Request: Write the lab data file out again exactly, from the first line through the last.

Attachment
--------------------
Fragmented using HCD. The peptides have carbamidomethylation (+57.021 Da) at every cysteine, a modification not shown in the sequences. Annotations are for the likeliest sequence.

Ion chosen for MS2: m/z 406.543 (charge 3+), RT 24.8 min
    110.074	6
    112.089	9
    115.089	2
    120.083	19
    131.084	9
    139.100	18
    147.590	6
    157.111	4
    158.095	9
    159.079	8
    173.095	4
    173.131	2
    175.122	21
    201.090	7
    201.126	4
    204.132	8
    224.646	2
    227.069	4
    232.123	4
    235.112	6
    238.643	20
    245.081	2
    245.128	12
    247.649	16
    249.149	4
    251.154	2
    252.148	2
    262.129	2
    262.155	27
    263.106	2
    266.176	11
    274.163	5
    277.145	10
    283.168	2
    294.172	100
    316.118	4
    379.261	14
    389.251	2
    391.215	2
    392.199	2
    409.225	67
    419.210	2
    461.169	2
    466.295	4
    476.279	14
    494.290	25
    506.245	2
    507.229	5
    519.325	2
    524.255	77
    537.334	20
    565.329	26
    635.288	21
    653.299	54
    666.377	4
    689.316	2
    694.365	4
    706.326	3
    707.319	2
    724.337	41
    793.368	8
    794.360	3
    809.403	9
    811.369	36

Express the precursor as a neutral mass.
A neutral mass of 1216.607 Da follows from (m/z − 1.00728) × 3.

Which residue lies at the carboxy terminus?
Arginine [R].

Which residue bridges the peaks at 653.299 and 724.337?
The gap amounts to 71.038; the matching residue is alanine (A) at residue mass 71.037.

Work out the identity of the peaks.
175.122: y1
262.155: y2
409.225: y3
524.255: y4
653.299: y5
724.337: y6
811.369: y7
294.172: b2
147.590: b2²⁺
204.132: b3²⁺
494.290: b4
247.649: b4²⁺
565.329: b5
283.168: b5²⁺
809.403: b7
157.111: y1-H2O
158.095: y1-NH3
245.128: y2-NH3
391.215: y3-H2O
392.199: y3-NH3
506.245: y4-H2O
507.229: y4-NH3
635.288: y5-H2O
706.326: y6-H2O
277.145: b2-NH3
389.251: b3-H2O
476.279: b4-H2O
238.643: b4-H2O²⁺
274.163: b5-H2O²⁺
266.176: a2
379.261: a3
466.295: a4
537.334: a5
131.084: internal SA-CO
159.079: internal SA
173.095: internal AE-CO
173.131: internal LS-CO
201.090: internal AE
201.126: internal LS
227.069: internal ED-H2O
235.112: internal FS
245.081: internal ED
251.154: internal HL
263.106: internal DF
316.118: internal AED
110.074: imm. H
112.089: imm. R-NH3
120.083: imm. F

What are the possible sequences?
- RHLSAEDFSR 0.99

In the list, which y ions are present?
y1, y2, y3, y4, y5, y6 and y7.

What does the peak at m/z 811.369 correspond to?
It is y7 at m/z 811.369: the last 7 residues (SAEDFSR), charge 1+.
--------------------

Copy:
Fragmented using HCD. The peptides have carbamidomethylation (+57.021 Da) at every cysteine, a modification not shown in the sequences. Annotations are for the likeliest sequence.

Ion chosen for MS2: m/z 406.543 (charge 3+), RT 24.8 min
    110.074	6
    112.089	9
    115.089	2
    120.083	19
    131.084	9
    139.100	18
    147.590	6
    157.111	4
    158.095	9
    159.079	8
    173.095	4
    173.131	2
    175.122	21
    201.090	7
    201.126	4
    204.132	8
    224.646	2
    227.069	4
    232.123	4
    235.112	6
    238.643	20
    245.081	2
    245.128	12
    247.649	16
    249.149	4
    251.154	2
    252.148	2
    262.129	2
    262.155	27
    263.106	2
    266.176	11
    274.163	5
    277.145	10
    283.168	2
    294.172	100
    316.118	4
    379.261	14
    389.251	2
    391.215	2
    392.199	2
    409.225	67
    419.210	2
    461.169	2
    466.295	4
    476.279	14
    494.290	25
    506.245	2
    507.229	5
    519.325	2
    524.255	77
    537.334	20
    565.329	26
    635.288	21
    653.299	54
    666.377	4
    689.316	2
    694.365	4
    706.326	3
    707.319	2
    724.337	41
    793.368	8
    794.360	3
    809.403	9
    811.369	36

Express the precursor as a neutral mass.
A neutral mass of 1216.607 Da follows from (m/z − 1.00728) × 3.

Which residue lies at the carboxy terminus?
Arginine [R].

Which residue bridges the peaks at 653.299 and 724.337?
The gap amounts to 71.038; the matching residue is alanine (A) at residue mass 71.037.

Work out the identity of the peaks.
175.122: y1
262.155: y2
409.225: y3
524.255: y4
653.299: y5
724.337: y6
811.369: y7
294.172: b2
147.590: b2²⁺
204.132: b3²⁺
494.290: b4
247.649: b4²⁺
565.329: b5
283.168: b5²⁺
809.403: b7
157.111: y1-H2O
158.095: y1-NH3
245.128: y2-NH3
391.215: y3-H2O
392.199: y3-NH3
506.245: y4-H2O
507.229: y4-NH3
635.288: y5-H2O
706.326: y6-H2O
277.145: b2-NH3
389.251: b3-H2O
476.279: b4-H2O
238.643: b4-H2O²⁺
274.163: b5-H2O²⁺
266.176: a2
379.261: a3
466.295: a4
537.334: a5
131.084: internal SA-CO
159.079: internal SA
173.095: internal AE-CO
173.131: internal LS-CO
201.090: internal AE
201.126: internal LS
227.069: internal ED-H2O
235.112: internal FS
245.081: internal ED
251.154: internal HL
263.106: internal DF
316.118: internal AED
110.074: imm. H
112.089: imm. R-NH3
120.083: imm. F

What are the possible sequences?
- RHLSAEDFSR 0.99

In the list, which y ions are present?
y1, y2, y3, y4, y5, y6 and y7.

What does the peak at m/z 811.369 correspond to?
It is y7 at m/z 811.369: the last 7 residues (SAEDFSR), charge 1+.